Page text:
5. IWCMI International Weather Control and Modification Inc. Jenabe Caldwell says:

    I need the SST for Baja California and the Gulf of Mexice for May 2011

    Jenabe

  6. timetochooseagain says:

    Bob, this is not quite on topic, but I’m curious about how you calculate SST data for “rest of the world” excluding a particular region when doing analyses like this:

    https://bobtisdale.wordpress.com/2011/02/03/comments-on-tamino%E2%80%99s-amo-post/

    Because I find the results of this for extracting AMO intriguing and would like to be able to calculate and use this “global effects removed” AMO in analysis.

  7. Bob Tisdale says:

    timetochooseagain: Thanks for the reminder about the Tamino AMO post. I have another post on the AMO planned that I’ll have to get back to preparing. Enough time has gone by that I’ll have to redo the graphs I’d already have created. That aside…

    I don’t believe the KNMI Climate Explorer allows users to mask a portion of the dataset, so the easiest way (for me) to create a Rest-of-the-World SST dataset is to scale the SST anomaly data of the portion you want to delete by the surface area of that portion, and then subtract that scaled data from the global SST anomalies. In the Tamino post, I had used a scaling factor of 0.15 for the North Atlantic, but that was an error on my part. The North Atlantic represents about 15% of the “Global” Ocean surface area when the Arctic and Southern Oceans are excluded, but when the all of the oceans are considered, the North Atlantic surface area is about 11.5% of the Global Ocean area. (That error on my part has little effect on that post, but I’ll make those corrections in the follow-up post.) So, to delete the North Atlantic from the global data, I would multiply the North Atlantic SST anomaly data by 0.115 and subtract that scaled data from the global SST anomalies.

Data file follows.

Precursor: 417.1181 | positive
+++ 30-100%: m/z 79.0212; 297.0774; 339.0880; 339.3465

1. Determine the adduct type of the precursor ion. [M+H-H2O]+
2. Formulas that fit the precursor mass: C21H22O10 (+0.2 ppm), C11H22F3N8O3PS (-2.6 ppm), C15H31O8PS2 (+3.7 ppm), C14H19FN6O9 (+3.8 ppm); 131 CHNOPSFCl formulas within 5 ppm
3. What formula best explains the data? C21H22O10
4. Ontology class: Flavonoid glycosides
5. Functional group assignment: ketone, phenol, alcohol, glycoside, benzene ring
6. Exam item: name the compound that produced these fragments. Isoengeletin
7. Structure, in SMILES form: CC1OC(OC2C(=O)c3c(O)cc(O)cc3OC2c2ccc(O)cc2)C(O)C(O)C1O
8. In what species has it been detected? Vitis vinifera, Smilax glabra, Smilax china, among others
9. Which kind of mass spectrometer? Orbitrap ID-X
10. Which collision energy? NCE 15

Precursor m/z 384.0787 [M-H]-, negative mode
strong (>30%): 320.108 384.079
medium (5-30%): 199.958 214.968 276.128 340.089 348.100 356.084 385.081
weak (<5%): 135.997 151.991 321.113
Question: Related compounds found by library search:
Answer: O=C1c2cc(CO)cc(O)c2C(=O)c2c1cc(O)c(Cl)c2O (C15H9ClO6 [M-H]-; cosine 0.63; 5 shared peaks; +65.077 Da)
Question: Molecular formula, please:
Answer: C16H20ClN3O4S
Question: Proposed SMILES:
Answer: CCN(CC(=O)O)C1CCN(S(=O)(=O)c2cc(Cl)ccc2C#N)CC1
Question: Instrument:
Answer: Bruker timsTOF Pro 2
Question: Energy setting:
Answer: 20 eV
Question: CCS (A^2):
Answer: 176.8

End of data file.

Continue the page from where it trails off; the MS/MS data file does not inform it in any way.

8. timetochooseagain says:

    Bob, thanks, that’s quite helpful!

  9. Paul Vaughan says:

    Bob, I’d be very curious to see what you can dig up if you start exploring pole-equator temperature contrasts (on an absolute scale, not anomaly) by region, by season, & by hemisphere. I’ve found a connection between your “step changes” and my work on solar cycle acceleration. I have insufficient time to elaborate, but I can add for any interested readers that this appears likely to also explain the ~1920-1940 Chandler wobble phase reversal [once lunisolar beats / QBO are taken into account].

  10. Bob Tisdale says:

    Paul Vaughan: Regarding tropics-to-poles temperature differences, I’ve got a backlog that’ll keep me busy for a few months. Hopefully, I can take a look in the not-to-distant future. I really need to get back to the North Atlantic and AMO. The AMO has been getting pushed to the back burner for so long I’m going to have to redo most of the graphs.

  11. Pingback: >LINKS TO SST ANOMALY UPDATES | Bob Tisdale – Climate Observations

  12. Earthling says:

    Dear Bob Tisdale,
    I really enjoy reading your articles, they’re desperately needed in the fight against science stupidity, but I’d really like to know who Bob Tisdale is and what makes him tick?
    Google searches produce zero results, apart from links to your articles and website.
    Regards,
    Pepe

  13. Bob Tisdale says:

    Earthling, sorry, but who I am and what makes me tick is not for publication. If you’re wondering why, the answer is, I’m just trying to maintain some privacy.

    Regards

  14. earthling12 says:

    Bob, maybe I misworded my post, so let me put it another way.
    Are you qualified in any fields of science related to climatology, e.g., Earth sciences, geoscience, climate modeling, forecasting, atmospheric physics, glaciology, paleo-climatology, oceanography or other?

    Regards

    earthling12: I am a blogger. My background is irrelevant. I plot data and a describe what they present. If anyone believes I’ve misrepresent the data or misinterpreted what the data presents, they are more than welcome to correct me or to offer alternate explanations.

    Regards, Bob

  15. earthling12 says:

    Thanks.